Friday, February 18, 2011

When Did Caring Become Defined as a Left-Wing Issue? Help Me David Croll.

I rarely miss Bill Maher, though envious that the U.S. actually has progressive commentary, and this week one of his guests (via satellite) was Arianna Huffington.

There has been a lot of chatter about the recent acquisition of the Huffington Post by AOL, and a suggestion that the media could take a leftward swing.

In the discussion of this, Huffington asked when caring about the middle class became a left-wing issue. When caring about the unemployed and underemployed became a left-wing issue. And when concern for a crumbling infrastructure became a left-wing issue.

And she's right. Like myself, she has been a lifelong conservative, though as a Republican she supported Newt Gingrich. He has always been far too right-wing for me. I felt lucky that in Canada we had a Progressive Conservative Party with centrist views. At least until Brian Mulroney came along, but even Mulroney at least pretended to care.

In Huffington's bio it says that she has in recent years moved to the left. But has she? Or was she like me, pushed to the left because she no longer had a viable conservative alternative.

Because to be conservative these days, means having to leave your soul behind.

Senator David Croll

"The poor do not choose poverty. It is at once their affliction and our national shame. The children of the poor (and there are many) are the most helpless victims of all, and find even less hope in a society where welfare systems from the very beginning destroys their chances of a better life."
Those words came from a senate report presented by the late David Croll (1900-1991) entitled "Report of the Special Senate Committee on Poverty". Tabled in 1971, it prompted Pierre Trudeau to triple the family allowance benefit and later introduce the Child Tax Credit, designed to reach those who needed it the most.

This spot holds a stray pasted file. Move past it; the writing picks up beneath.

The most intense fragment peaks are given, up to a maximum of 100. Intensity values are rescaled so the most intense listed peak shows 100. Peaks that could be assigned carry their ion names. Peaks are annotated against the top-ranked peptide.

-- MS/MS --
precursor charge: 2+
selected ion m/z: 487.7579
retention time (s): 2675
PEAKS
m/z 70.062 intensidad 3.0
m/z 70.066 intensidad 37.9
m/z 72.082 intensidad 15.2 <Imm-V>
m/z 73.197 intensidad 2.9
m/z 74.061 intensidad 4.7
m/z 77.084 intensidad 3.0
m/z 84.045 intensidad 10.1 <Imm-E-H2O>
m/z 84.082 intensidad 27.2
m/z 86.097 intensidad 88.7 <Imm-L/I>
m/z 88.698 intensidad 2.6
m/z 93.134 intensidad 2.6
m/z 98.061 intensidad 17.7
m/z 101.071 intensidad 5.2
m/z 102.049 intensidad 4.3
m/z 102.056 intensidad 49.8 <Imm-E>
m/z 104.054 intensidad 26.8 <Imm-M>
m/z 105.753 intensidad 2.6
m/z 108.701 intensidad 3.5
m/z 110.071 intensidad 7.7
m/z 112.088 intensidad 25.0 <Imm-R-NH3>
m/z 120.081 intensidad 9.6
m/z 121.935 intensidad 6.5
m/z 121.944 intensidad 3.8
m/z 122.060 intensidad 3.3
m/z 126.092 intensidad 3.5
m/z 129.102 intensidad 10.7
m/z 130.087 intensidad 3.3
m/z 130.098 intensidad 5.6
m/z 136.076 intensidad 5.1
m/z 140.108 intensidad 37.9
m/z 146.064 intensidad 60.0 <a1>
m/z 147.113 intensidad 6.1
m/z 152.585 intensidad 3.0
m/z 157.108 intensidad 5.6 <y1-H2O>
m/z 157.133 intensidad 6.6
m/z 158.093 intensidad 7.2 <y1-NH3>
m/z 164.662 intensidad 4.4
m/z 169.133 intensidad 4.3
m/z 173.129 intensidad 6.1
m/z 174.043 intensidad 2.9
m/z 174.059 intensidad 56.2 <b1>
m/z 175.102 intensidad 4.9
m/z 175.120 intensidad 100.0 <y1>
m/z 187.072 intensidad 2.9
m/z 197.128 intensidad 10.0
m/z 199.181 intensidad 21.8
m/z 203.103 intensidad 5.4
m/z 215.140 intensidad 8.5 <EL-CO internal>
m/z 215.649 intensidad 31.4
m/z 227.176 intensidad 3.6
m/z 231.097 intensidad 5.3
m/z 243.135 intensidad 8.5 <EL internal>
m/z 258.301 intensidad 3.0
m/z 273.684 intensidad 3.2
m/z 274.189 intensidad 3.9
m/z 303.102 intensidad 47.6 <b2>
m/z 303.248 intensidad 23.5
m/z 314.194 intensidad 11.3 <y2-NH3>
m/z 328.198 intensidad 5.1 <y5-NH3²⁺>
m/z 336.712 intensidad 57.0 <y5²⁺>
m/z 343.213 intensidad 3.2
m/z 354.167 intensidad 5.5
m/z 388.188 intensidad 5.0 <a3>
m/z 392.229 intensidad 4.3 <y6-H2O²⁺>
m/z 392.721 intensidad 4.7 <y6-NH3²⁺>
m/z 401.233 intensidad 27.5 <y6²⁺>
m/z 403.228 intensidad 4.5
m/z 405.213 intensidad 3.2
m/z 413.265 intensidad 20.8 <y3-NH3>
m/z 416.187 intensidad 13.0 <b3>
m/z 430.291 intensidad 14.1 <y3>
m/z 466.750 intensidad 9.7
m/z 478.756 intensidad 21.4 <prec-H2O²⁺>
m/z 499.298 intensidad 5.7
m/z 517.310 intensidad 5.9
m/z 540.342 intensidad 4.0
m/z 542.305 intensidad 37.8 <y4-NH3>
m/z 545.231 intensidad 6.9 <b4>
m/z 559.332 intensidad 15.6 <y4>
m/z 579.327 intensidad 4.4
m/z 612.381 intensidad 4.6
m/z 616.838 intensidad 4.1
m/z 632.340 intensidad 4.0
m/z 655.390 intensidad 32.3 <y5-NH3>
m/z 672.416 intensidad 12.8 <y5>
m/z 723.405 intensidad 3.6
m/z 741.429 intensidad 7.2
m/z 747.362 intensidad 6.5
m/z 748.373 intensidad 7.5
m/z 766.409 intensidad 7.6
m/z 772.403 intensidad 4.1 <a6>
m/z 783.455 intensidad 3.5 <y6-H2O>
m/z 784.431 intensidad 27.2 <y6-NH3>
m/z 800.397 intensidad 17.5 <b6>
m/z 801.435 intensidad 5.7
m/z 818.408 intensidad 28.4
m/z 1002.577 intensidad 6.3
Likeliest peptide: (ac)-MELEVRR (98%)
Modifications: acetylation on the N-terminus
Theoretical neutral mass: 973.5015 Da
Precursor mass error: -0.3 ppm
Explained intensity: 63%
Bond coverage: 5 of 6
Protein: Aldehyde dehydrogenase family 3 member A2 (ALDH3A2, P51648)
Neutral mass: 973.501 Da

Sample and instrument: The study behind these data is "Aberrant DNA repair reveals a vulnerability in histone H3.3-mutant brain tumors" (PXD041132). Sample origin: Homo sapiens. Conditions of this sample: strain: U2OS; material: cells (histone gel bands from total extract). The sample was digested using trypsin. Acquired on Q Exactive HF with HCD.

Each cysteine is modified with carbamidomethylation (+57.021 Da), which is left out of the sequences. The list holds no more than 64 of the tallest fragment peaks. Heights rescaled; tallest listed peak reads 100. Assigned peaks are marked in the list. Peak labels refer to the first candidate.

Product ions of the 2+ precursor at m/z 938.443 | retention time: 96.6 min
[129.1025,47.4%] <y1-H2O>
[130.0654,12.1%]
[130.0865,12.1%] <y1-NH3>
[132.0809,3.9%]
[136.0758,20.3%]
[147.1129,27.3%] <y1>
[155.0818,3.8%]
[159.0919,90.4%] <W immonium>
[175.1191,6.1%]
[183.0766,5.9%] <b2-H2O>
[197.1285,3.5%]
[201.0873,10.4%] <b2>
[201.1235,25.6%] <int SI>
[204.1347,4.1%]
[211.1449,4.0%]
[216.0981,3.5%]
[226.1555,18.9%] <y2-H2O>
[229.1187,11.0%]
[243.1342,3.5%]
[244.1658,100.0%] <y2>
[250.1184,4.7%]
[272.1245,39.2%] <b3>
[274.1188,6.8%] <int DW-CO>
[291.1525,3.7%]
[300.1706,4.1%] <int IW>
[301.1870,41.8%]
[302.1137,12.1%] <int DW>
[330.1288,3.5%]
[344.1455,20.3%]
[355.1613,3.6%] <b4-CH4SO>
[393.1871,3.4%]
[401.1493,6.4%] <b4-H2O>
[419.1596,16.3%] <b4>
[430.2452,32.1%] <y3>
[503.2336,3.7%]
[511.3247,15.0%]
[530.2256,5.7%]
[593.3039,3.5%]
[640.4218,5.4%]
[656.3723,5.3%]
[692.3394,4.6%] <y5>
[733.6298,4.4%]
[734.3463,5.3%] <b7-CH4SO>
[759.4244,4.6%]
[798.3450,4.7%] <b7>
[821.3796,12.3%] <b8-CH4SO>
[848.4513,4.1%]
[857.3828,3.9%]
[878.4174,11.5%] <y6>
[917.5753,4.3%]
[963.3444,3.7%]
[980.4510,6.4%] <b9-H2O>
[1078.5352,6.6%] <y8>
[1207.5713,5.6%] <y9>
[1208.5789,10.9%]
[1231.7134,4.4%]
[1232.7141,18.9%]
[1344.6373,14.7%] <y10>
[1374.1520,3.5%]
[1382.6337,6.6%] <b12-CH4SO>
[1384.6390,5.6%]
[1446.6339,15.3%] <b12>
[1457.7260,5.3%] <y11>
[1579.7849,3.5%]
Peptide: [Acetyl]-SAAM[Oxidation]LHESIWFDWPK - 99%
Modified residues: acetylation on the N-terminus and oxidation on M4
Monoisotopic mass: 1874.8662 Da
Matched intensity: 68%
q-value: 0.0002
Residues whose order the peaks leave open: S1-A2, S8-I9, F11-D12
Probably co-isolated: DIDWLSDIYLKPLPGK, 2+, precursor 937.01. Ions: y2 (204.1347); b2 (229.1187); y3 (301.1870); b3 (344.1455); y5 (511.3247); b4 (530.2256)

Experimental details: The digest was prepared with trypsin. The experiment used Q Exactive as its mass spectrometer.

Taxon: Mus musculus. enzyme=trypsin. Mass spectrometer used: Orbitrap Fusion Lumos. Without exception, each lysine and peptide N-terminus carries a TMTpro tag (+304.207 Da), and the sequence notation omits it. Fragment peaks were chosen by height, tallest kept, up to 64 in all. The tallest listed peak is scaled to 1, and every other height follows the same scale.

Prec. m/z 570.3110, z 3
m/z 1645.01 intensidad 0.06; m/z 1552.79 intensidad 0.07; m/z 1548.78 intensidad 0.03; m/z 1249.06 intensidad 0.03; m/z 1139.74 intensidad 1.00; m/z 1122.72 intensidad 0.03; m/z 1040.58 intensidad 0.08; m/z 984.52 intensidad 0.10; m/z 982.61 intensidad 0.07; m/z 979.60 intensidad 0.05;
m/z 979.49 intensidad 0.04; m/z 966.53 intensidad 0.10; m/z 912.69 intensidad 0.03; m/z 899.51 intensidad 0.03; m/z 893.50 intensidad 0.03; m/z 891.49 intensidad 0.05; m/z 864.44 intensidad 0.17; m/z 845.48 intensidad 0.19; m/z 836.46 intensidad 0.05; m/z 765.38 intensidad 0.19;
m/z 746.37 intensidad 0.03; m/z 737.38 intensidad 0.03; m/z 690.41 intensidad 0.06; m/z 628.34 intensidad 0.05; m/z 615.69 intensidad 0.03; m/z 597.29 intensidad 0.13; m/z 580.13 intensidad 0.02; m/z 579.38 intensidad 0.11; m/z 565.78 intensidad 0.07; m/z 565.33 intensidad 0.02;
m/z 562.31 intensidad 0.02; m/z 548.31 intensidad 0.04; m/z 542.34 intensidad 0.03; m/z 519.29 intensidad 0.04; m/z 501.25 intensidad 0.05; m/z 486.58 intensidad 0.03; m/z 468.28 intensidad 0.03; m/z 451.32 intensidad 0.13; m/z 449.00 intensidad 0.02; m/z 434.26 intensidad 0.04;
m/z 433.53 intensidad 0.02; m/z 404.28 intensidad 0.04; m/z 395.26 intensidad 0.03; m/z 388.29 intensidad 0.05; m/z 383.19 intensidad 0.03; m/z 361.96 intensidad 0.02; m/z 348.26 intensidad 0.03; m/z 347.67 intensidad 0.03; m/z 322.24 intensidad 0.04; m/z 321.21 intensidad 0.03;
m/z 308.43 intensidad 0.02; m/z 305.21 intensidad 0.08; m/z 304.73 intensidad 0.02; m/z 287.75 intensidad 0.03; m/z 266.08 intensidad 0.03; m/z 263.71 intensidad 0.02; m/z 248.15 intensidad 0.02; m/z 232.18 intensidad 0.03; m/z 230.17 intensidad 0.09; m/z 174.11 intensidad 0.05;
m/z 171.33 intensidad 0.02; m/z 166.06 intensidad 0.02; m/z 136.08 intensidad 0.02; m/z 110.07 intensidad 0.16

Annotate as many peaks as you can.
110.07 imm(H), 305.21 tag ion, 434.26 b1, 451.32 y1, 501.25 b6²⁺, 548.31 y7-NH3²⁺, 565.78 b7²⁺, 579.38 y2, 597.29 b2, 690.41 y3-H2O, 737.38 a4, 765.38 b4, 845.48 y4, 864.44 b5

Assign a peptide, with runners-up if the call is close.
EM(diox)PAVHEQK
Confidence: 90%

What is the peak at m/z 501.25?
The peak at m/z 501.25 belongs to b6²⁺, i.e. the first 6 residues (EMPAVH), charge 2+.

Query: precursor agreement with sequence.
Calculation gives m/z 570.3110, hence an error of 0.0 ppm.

The Canadian Senate has just finished their own study on poverty in Canada, that took 2 1/2 years to complete, but the Harper government barely even gave it a passing glance before spending our tax dollars to tour the country promoting more corporate tax cuts instead.

They braced for a disappointment, but the brush-off was more callous than they anticipated. This week, the government delivered its response to the Senate’s 2009 report, In From the Margins: A Call to Action on Poverty, Housing and Homelessness. It rejected every one of the report’s 74 recommendations. It ignored the senators’ evidence that Ottawa is spending $150 billion a year on social programs that merely perpetuate poverty. It concluded with these all-too-familiar words: “The best long-term strategy to fight poverty is the sustained employment of Canadians.”

The glimmer of hope that anti-poverty activists, people with disabilities and overburdened charities had nursed since last December when the Senate’s social affairs committee released its comprehensive plan to eradicate poverty, went out.

Senator Croll also compiled a report on aging in Canada, and his recommendations were adopted by the government of the day. But statistics show that there are now more children living in poverty in Canada than seniors. But in Harperland corporations come before both.

I guess when you have a prime minister who once said, “These proposals included cries for billions of new money for social assistance in the name of “child poverty” and for more business subsidies in the name of “cultural identity”. In both cases I was sought out as a rare public figure to oppose such projects.” (Stephen Harper, The Bulldog, National Citizens Coalition, February 1997)